I have always liked the idea of re-enacting the Battle of Waterloo and the battles encompassed in the Hundred Days, probably because there has been so much written about it. Personal accounts are my favourites, for instance the Highland Sergeant Major getting cornered at the Battle of Quatre Bras by a troop of lancers, with nothing but his claymore he took them on! He was wounded multiple times several of them mortal according to the tales he would regale his guests with at dinner….some forty years later, goodness these people were tough. Another of my favourites is the British Staff officer, seeing the predicament of an allied infantry battalion threatened by swarms of Cuirassier, galloped to the head of a body of Allied Cavalry and ordered the advance. It was only when he was charging that he was pulled up by a member of his staff and to his astonishment realised that they had not followed him! They had not understood a single word of his English oration before hand and it turns out, had thought he was typically a mad Englishman, galloping off into the enemy cavalry in such a fashion with only his staff!
A view of the Battlefield of Waterloo, in the foreground is the Chateau of Hougomont
Well at the Wargames Holiday Centre they host this battle as one of their weekend games. The terrain is something incredible to behold, when you first see it laid out before you without any troops you really can identify with all the key terrain features. There’s the Château of Hougoumont, with its chapel, walled garden and orchard. The villages of Papelotte, on the Allied armies ridge and Plancenoit, the key defence for the French Young Guard and a solitary battalion of Chasseurs-à-Pied de la Garde who delayed the advance of the Prussian army for hours.
It’s worth a moment to relay a tale of Wargaming history here, while at the Wargames Centre over 25 years ago Peter Gilder told me the story of his model of the Château of Hougomont. The first model had been made as a request from a film company as part of a set for the film “Callan” starring Edward Woodward. Peter was paid for the model and that was it as far as he was concerned. At the end of filming the set was due to be destroyed and Peter was asked if he wanted it back. Of course he did, it’s a fantastic looking piece of terrain. Well, during the making of the film, Mr. Woodward had become enamoured with the concept of wargaming and he then asked Peter if he could purchase this model from him, Peter agreed. Over the next couple of years Peter made another model, a replica, or as near as possible anyway and began to play games using it. At some point after this Mr. Woodward contacted Peter and offered the model back to him and due to current circumstances it was for free. So Peter had this model again, a reserve should anything happen to the one he had made in the meantime. Well time passed and another gentleman, I believe from the USA offered to buy the original “Callum” set model from Peter and Peter in cordial fashion agreed. A fantastic story perhaps, but to have sold the model three times is an amazing story I think! Still it’s only a story, but I liked it!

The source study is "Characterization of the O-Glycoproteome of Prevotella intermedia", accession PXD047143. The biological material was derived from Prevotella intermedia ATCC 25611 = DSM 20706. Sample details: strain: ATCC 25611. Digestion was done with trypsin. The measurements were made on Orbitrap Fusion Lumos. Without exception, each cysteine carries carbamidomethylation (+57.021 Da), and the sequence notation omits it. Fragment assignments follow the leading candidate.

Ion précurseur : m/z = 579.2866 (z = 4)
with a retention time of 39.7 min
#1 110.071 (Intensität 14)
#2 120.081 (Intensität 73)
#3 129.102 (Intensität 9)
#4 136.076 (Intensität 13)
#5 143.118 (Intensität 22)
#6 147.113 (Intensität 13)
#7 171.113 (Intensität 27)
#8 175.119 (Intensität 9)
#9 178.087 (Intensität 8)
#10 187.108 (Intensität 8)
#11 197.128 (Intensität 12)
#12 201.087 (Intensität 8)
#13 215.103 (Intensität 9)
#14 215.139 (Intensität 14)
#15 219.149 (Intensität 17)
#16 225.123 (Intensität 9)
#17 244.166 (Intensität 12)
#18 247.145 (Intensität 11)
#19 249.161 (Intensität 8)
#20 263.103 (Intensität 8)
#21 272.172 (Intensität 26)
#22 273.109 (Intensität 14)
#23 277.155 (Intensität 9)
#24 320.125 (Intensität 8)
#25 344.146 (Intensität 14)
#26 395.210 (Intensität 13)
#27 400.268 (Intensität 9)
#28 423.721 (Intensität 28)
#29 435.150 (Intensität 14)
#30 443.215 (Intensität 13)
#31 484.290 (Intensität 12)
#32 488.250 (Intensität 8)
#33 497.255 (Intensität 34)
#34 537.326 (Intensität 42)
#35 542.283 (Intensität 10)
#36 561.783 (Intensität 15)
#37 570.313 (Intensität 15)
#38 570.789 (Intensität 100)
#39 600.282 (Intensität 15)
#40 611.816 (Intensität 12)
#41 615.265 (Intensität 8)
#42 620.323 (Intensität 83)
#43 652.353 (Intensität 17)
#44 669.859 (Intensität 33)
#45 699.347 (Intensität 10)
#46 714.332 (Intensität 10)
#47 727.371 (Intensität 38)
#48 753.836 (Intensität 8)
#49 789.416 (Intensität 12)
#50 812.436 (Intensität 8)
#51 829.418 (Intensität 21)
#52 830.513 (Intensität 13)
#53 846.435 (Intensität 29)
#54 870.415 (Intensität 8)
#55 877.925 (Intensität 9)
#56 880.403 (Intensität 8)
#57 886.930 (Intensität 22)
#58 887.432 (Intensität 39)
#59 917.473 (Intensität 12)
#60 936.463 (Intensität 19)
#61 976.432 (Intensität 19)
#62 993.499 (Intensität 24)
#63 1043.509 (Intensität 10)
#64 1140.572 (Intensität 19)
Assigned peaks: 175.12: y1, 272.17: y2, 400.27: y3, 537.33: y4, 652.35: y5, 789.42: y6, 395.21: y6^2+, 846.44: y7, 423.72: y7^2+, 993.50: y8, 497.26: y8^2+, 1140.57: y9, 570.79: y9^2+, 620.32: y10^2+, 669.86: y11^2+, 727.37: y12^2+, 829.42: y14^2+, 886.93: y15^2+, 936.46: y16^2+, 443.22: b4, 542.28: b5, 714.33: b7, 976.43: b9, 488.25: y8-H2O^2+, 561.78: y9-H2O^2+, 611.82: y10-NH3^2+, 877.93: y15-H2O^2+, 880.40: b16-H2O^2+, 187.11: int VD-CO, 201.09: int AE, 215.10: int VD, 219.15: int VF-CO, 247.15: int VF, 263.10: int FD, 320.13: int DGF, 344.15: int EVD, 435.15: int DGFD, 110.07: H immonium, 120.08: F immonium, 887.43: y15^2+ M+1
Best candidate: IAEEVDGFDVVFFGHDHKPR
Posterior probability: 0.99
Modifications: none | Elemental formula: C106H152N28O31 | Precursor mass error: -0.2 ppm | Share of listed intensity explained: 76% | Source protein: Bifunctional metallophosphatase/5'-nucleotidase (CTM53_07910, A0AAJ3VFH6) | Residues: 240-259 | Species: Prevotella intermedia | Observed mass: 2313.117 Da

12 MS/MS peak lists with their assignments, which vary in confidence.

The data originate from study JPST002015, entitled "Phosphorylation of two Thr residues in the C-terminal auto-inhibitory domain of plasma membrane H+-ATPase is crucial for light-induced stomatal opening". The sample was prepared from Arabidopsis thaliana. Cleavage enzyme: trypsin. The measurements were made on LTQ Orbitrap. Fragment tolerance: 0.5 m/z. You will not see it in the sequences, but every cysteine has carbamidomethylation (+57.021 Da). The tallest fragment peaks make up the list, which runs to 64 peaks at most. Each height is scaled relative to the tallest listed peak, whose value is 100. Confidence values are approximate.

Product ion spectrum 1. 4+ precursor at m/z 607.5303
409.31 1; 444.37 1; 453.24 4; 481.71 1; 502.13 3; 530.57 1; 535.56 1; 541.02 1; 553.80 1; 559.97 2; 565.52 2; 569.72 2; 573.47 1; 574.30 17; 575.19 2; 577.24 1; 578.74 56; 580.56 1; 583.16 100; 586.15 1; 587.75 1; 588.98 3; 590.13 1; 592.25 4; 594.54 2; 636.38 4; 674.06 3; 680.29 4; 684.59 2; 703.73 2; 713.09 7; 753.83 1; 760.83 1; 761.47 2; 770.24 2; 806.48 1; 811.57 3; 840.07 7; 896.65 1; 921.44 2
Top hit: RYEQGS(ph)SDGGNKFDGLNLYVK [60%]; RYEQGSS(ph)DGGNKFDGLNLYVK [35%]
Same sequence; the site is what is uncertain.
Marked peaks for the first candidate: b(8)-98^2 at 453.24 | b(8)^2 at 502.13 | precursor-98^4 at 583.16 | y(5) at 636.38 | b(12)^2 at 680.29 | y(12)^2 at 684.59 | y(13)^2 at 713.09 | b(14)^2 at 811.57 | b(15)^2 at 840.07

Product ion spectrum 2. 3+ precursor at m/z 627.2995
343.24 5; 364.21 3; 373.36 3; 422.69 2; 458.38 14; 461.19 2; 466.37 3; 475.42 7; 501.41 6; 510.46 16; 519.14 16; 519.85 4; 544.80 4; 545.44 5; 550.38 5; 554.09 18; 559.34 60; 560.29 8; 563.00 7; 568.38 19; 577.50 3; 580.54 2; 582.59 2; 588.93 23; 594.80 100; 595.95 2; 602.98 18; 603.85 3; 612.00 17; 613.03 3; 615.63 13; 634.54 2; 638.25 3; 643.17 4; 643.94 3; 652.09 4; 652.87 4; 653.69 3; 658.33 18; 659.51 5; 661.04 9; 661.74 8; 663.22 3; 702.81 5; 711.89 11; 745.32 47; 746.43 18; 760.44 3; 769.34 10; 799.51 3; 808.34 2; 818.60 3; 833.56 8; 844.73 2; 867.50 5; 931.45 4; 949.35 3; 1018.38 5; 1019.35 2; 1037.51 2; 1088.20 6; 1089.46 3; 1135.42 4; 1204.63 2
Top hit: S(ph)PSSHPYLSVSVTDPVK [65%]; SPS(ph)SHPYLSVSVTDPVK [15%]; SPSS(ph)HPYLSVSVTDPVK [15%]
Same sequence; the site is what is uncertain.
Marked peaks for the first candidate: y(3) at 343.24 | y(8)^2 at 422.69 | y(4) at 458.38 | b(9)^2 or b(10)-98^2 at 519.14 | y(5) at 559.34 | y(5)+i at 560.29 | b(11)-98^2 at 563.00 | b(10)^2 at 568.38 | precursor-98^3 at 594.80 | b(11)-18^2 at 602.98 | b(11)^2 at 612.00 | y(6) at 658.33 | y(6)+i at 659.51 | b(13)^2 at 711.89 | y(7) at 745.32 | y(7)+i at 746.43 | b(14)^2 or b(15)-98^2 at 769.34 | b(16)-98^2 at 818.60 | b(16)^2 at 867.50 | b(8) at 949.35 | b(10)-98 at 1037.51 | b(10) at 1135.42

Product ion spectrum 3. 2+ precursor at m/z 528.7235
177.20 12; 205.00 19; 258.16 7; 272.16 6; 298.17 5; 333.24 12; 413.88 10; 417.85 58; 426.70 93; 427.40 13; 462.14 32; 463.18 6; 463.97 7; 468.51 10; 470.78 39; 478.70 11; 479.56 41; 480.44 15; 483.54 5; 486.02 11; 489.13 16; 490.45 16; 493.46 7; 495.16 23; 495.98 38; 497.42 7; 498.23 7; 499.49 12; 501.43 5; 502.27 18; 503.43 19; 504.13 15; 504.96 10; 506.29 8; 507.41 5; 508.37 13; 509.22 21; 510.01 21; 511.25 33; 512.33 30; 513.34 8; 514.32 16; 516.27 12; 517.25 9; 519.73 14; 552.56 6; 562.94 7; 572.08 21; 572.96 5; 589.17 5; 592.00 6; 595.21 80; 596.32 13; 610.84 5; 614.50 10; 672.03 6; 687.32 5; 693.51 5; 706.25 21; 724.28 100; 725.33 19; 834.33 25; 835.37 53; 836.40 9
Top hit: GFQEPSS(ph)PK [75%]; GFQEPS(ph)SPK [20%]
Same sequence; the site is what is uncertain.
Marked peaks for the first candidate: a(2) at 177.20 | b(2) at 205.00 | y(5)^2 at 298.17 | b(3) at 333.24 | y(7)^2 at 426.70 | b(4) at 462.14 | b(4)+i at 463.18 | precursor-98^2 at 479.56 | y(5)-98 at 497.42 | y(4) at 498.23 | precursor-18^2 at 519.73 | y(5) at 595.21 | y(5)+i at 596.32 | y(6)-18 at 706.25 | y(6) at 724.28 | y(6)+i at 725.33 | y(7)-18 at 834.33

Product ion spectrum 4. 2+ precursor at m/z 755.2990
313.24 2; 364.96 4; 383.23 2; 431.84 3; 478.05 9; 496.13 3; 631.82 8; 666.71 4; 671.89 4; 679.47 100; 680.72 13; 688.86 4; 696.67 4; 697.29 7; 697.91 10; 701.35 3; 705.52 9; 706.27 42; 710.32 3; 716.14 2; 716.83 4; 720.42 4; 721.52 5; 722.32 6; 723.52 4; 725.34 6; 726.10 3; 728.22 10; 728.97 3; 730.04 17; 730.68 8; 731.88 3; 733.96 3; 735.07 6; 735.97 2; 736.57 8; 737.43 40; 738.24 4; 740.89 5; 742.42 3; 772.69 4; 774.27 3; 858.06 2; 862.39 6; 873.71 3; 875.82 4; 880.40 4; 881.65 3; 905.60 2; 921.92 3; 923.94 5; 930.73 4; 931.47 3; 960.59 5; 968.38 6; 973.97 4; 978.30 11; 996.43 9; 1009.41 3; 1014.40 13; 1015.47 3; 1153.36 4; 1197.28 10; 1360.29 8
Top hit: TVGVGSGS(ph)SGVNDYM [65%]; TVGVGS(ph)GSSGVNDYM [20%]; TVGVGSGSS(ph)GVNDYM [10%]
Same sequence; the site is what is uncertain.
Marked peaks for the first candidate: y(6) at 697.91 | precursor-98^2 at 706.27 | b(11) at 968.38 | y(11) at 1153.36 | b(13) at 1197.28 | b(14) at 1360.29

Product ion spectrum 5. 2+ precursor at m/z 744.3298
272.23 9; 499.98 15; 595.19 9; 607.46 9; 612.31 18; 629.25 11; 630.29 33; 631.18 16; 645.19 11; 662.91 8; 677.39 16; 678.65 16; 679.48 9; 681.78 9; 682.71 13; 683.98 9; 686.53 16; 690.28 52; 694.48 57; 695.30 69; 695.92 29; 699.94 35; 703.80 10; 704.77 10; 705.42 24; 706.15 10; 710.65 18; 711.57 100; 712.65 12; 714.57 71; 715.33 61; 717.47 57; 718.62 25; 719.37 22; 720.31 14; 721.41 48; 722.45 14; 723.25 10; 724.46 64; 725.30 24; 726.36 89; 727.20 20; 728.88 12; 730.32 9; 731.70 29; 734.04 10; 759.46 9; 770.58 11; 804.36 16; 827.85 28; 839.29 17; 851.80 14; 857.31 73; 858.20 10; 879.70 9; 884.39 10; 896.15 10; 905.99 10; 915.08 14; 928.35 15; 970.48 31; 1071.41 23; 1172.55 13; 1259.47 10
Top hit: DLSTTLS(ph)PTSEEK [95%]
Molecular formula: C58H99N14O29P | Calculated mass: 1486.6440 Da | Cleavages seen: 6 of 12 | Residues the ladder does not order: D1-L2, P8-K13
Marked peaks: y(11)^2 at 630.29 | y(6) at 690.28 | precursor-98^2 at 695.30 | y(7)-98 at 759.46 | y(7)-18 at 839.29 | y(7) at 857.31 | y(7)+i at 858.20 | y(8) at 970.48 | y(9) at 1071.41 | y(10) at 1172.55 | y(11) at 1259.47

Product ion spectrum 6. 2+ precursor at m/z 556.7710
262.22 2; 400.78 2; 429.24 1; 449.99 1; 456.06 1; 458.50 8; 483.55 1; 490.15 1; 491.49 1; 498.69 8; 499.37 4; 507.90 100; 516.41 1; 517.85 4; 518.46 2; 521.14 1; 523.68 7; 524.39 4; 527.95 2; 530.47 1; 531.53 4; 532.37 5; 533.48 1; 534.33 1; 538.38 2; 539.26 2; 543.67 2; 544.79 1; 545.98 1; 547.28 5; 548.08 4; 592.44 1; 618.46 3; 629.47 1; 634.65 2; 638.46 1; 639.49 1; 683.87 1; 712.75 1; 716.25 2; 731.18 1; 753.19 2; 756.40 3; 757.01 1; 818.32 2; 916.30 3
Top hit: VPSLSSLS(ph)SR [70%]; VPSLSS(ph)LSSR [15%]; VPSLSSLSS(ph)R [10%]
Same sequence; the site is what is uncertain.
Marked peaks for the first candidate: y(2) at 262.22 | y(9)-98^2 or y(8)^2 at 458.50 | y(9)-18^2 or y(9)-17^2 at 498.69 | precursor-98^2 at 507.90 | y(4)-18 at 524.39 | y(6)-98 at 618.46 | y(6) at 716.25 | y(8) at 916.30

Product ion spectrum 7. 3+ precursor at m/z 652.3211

Looking east along the sunken road at the Battle of Waterloo
Lastly, standing out like a bastion in the centre of the allied line is the farmhouse of LA Haye Sainte (Sacred Hedge). This brilliant white fortress was a thorn in the side of the advancing French columns in the early stages of the battle, During the doomed cavalry charges in the afternoon they also added their support in firing into them.
It eventually fell to the French in the evening, predominantly due to the ammunition for the Kings German Legion Light infantry’s rifles running out.
So how does this play out as a wargame? Well there are a wide range of options for you the gamer. As the French there is the option of taking Papelotte first and making the ridge untenable, or flanking Hougoumont, pushing wide and around the supposed fortress and pushing on to the reserves behind the ridge. As the allied player the choices are in the disposition of your divisions. The Guards may be better held on the left of the allied position, with the Brunswickers holding the Chateau. La Haye could hold out longer perhaps with a Veteran British Line battalion in it.
The choices are far and wide.